A couple is a pair of forces, equal in magnitude, oppositely directed, and displaced by perpendicular distance or moment.


Its effect is to create rotation without translation, or more generally without any acceleration of the centre of mass.

The above ought to be familiar material to those folks training in the Sangenkai method.

Also, here is one demonstration using a spinning top to illustrate the stability and power of spiral force:

Koma no GenriThe principle of the spinning  top

Gendai AikiThe “Gendai Aiki” correspondence course

As a final bonus, the six volume “Gendai Aiki” series of books below is a 1970’s correspondence course in Aikido – the type of course one often sees advertised in the back of Manga and other popular magazines. The series was not authored by Kenji Tomiki, but was clearly written by someone who had experience with the Tomiki system of Aikido. I hope that you find these interesting as well.


Published by: Christopher Li – Honolulu, HI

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5 thoughts on “Aikido Shihan Kenji Tomiki’s Goshinjutsu”

  1. Eddy Wolput

    Hi Chris, a few days ago Patrick asked me digital copies of my Tomiki Aikido books collection. I don\’t mind to make them available for the public, but he never informed me it was for your website. I am really disappointed about such an attitude.
    Eddy Wolput
    Study Group Tomiki Aikido

    1. Christopher Li Post Author

      Hi Eddy,

      I apologize for the misunderstanding. I did ask Patrick and he had no objection to them being posted, but I didn’t know that they had originated with you. Would you like me to remove them?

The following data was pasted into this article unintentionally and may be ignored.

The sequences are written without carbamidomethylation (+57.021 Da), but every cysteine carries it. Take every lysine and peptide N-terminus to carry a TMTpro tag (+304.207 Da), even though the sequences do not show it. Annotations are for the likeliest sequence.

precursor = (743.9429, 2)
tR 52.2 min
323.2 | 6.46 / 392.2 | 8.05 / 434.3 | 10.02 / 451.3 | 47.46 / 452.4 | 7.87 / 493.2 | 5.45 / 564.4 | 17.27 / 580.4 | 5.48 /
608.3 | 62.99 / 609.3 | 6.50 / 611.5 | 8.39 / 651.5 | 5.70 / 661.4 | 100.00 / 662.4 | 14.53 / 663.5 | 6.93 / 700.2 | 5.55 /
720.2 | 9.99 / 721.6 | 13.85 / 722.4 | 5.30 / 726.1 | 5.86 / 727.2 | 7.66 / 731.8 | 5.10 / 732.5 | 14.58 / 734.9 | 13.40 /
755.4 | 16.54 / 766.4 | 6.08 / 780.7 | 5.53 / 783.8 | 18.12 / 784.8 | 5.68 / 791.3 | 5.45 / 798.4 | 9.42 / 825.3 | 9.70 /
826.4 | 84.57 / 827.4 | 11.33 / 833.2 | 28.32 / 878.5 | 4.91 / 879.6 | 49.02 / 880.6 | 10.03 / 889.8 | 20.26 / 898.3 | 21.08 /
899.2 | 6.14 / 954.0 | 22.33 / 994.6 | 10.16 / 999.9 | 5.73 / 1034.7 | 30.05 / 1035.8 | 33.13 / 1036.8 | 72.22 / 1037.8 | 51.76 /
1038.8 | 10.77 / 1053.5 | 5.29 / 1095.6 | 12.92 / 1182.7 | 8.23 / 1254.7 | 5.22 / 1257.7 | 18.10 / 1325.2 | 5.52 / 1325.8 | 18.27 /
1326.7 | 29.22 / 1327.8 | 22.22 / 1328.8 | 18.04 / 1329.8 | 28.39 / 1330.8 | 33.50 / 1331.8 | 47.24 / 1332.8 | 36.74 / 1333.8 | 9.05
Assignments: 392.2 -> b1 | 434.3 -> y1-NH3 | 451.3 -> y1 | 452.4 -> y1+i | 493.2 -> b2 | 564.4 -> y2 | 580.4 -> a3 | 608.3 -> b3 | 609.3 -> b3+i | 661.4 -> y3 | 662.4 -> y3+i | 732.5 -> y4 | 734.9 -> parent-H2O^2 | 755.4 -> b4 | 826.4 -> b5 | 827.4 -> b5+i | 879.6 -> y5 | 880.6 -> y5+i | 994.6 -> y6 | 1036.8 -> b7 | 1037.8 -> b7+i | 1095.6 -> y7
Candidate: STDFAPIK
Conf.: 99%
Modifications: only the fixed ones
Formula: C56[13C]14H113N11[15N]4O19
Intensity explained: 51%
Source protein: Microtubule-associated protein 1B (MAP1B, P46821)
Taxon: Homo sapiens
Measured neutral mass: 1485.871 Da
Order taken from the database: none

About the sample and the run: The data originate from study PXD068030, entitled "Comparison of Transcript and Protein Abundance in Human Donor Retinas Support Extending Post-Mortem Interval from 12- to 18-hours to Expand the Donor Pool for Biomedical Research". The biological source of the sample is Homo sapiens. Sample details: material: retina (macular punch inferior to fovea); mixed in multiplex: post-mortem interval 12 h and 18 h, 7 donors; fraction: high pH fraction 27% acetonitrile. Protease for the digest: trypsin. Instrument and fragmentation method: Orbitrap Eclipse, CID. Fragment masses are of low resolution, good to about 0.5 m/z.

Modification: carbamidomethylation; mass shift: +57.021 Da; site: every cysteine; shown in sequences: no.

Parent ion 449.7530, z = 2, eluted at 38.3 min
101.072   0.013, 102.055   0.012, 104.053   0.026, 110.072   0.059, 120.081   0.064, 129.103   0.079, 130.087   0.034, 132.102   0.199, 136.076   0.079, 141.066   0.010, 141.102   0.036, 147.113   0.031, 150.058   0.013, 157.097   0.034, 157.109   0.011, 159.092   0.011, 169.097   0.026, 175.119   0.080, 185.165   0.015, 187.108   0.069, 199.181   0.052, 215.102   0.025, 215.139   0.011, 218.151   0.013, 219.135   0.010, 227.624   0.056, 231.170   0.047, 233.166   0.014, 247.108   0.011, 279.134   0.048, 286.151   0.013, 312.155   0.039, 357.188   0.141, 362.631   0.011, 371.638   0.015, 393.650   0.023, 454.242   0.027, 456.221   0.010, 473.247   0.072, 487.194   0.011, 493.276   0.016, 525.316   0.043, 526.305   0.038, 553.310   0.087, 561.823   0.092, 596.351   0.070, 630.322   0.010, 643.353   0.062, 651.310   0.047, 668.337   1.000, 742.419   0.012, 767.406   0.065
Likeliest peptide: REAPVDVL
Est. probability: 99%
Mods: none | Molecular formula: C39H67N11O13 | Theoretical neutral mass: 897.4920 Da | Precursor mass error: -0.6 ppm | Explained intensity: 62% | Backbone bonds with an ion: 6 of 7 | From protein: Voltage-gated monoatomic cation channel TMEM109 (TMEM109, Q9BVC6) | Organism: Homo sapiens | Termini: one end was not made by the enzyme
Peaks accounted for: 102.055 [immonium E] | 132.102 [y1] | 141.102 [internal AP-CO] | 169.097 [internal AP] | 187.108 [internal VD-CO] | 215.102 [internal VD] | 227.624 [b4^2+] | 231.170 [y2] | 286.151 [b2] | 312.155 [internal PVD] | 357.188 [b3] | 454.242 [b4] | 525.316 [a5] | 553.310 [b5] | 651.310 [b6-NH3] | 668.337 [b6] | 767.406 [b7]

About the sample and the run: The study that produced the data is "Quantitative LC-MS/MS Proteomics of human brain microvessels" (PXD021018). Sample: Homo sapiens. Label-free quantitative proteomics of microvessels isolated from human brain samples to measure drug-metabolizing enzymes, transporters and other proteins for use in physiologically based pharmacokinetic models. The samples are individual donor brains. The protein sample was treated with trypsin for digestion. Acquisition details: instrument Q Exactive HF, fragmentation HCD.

2. Patrick De Block

    I never scrolled down to the comments untill someone told me that I was famous in Spain, which greatly surprised me. And why am I famous in Spain? For breach of trust.
    However, the story is not as simple as it appears. What is published here sits in my computer since the 16th of July 2011. I got it from Eddy Wolput, who is my first aikido teacher. It is true that recently I asked him for everything he has, including what I already had since I thought that one of the things now published was incomplete. I was wrong. This means everything available here:
    You can get it if you send an email to
    I train with Dan Harden and hearing what he says and reading about it on different forums and books, as a Tomiki practitioner I started wondering about what Tomiki said. So I started searching in what I had. My Japanese is non existant, so it is Google and other means available on the internet. First thing I found was the picture with the screwdriver and the arm. I published this picture on Facebook the 8th of april this year under the title: ‘Withdrawel method that takes the wind from the sails of the attack’. After the publication of ‘Judo Taiso’ I sent my files to Chris and pointed to that drawing and I was very glad I had understood it or that the translation was more or less right: couple force. And I did agree with the publication of it here.

    Patrick De Block